Unbiased Analysis of Today's Healthcare Issues

Healthcare in El Salvador III: Waste Disposal

Written By: Jason Shafrin - Apr• 05•06

Plastic bottles strewn on the street, trash fires burning in front of homes, and primitive latrines…El Salvador is pretty much the antithesis of a stereotypically pristine European city. While in the US, we take trash collection for granted–we put our waste into the trash/toilet and it is taken away–in El Salvador waste disposal does not operate as smoothly.

Many residents in rural villages do not have access to trash collection and thus resort to burning their garbage under a pile of leaves. The smoke from burning mounds pollutes the air and the smell is potent. In addition to problems of cigarette smoke and excess dust from dirt streets, the burning of trash has contributed to a high rate of respiratory disease in El Salvador. The burning of garbage made from plastic pollutes the air even more than the typical household refuse. The solution to the problem that one NGO came up with was to have a trash compost area for each house where biodegradable waste could be buried under a layer of dirt and leaves in order to reduce air pollution. The waste would slowly decompose and air pollution—and thus respiratory disease—could be reduced. Paved streets would also reduce pollution from the dust spewed into the air from passing cars and farm animals but this solution is more expensive (although it does have the economic benefit of decreased transportation costs).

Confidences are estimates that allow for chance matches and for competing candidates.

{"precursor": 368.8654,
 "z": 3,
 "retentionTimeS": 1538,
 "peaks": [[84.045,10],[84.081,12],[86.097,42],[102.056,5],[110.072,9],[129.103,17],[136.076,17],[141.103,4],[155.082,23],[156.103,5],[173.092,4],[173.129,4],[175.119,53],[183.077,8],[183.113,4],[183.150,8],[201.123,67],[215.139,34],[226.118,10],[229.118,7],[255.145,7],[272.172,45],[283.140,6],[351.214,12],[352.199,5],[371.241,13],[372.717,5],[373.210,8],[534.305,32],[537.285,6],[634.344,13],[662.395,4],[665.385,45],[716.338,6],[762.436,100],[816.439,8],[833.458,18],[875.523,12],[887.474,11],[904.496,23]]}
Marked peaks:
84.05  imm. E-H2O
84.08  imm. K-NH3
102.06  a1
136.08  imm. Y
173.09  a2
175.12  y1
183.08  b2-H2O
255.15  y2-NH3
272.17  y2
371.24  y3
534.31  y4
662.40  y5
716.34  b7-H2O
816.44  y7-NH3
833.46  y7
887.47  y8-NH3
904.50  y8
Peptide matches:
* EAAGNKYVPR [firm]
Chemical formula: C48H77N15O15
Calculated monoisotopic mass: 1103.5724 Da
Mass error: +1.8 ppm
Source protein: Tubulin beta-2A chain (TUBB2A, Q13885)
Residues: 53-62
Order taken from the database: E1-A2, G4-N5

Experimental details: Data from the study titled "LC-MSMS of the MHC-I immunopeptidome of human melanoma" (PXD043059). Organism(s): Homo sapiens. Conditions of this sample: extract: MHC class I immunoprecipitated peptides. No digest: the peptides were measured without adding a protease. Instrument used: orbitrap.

Another problem rural El Salvador faces is the disposal of human waste. Since the water level is only 10-15 feet below the ground in the low-lying Bajo Lempa region, allowing residents to defecate into the ground can pollute drinking water, leading to parasitic diseases. One NGO has used raised latrines to solve this problem. The latrines have a concrete box located above ground and below the toilet. Feces fall from the toilet into the chemical lined concrete box in which the chemicals dry the human feces into a solid mass. The feces/chemical mixture can them be removed from the area below the latrine and be used for fertilizer. The cost of one of these raised latrine units is around $600 per unit.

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  1. […] my time spent in El Salvador, I saw that the disposal of human waste was a serious problem. In the low-lying Bajo Lempa region […]

  2. […] can do much more to improve health than medical care after one becomes sick (see posts on El Salvador).  However, public health should not focus on telling people what to do when it only affects their […]